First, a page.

As teachers, it is important that we vary the mathematical activities we give our students. The learning that takes place in the classroom is, in one way or another, affected by the kind of tasks that we give our students. These tasks may be differentiated into three: exercises, problems, and investigations.
A math exercise is a task where students know what is asked AND know a direct way of doing it. Task 1 is an example of a math exercise. In this task, students are asked for the number of squares that make up the fourth figure. This can easily do this by looking at the pattern or by counting.
Math exercises are usually given after examples were demonstrated. They are commonly used to enhance the basic computational skills of students.
A math problem is a task where students know what is asked, BUT do not know a direct way of doing it. Task 2 is an example of a math problem. The task is for the students to find the number of squares in Figure 100. In this case, there is no direct way of solving it. Although they can draw the 100th figure by continuing the pattern and then counting the number of squares in that figure, it would take them a long time to do it.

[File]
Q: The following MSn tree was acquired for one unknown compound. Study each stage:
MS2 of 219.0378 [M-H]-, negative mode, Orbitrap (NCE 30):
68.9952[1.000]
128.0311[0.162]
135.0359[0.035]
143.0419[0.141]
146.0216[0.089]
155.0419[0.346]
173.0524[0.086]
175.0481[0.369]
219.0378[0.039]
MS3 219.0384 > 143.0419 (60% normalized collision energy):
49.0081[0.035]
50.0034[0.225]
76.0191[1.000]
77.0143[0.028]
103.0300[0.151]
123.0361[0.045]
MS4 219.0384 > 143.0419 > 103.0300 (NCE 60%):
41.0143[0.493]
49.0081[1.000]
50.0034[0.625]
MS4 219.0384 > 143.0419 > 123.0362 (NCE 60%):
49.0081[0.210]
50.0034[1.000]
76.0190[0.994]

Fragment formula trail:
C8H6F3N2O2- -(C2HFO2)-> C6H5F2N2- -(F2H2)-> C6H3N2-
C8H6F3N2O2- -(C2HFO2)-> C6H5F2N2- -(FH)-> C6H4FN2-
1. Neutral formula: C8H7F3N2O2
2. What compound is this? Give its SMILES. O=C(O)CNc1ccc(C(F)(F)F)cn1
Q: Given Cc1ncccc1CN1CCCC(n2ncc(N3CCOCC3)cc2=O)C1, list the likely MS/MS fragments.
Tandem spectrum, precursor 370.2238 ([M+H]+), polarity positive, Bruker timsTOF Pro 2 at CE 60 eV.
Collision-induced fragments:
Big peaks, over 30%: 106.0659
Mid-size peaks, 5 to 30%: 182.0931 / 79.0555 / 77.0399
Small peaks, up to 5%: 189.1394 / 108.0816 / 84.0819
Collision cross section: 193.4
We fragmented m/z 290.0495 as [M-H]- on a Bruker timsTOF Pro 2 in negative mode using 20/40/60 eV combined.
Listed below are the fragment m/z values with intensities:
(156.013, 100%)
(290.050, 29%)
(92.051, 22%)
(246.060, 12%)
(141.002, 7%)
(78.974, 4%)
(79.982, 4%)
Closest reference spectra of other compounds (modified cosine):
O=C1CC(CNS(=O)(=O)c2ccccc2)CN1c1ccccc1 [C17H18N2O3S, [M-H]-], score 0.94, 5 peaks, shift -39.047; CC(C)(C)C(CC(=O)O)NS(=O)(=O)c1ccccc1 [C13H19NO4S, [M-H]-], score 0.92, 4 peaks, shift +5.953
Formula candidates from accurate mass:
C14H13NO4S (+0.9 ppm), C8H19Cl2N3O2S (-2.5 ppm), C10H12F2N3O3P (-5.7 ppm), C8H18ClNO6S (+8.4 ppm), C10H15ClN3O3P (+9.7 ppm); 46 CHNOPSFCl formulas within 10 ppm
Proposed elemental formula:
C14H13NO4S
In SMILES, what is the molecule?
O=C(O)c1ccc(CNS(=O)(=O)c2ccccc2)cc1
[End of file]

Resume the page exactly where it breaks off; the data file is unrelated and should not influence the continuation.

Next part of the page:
Math problems are given at the end of the lesson, or sometimes at the beginning as context for a particular concept. These tasks intend to elicit thinking skills such as recognizing and generalizing patterns, making conjectures, proving claims, giving counterexamples, to name a few.
A math investigation is a task where students do not know what is asked AND do not know a direct way of solving it. Task 3 an example of a math investigation. In the example below, students are just asked to investigate a problem they would like to pursue. They can investigate the number of squares in the nth figure, the perimeter of the figures in the nth figure, etc. (Can you think of others?).
In math investigations, students create their own problems and find ways to solve them. Math investigations are usually done for a longer period of time. At the end of an investigation, students may be asked to report their findings written or orally.
The different tasks discussed above are all important in their own right. Exercises are used to reinforce mathematical computation skills, problems are used to improve higher order thinking skills, and math investigations are used to train students in problem posing and self-directed exploration. However, if we want our students to be critical thinkers, we should do our best to scaffold them so that they would be able to do problem solving and investigation. In addition, the tasks above also show that the same problem can be used to elicit different levels of thinking. It only depends on the questions we ask.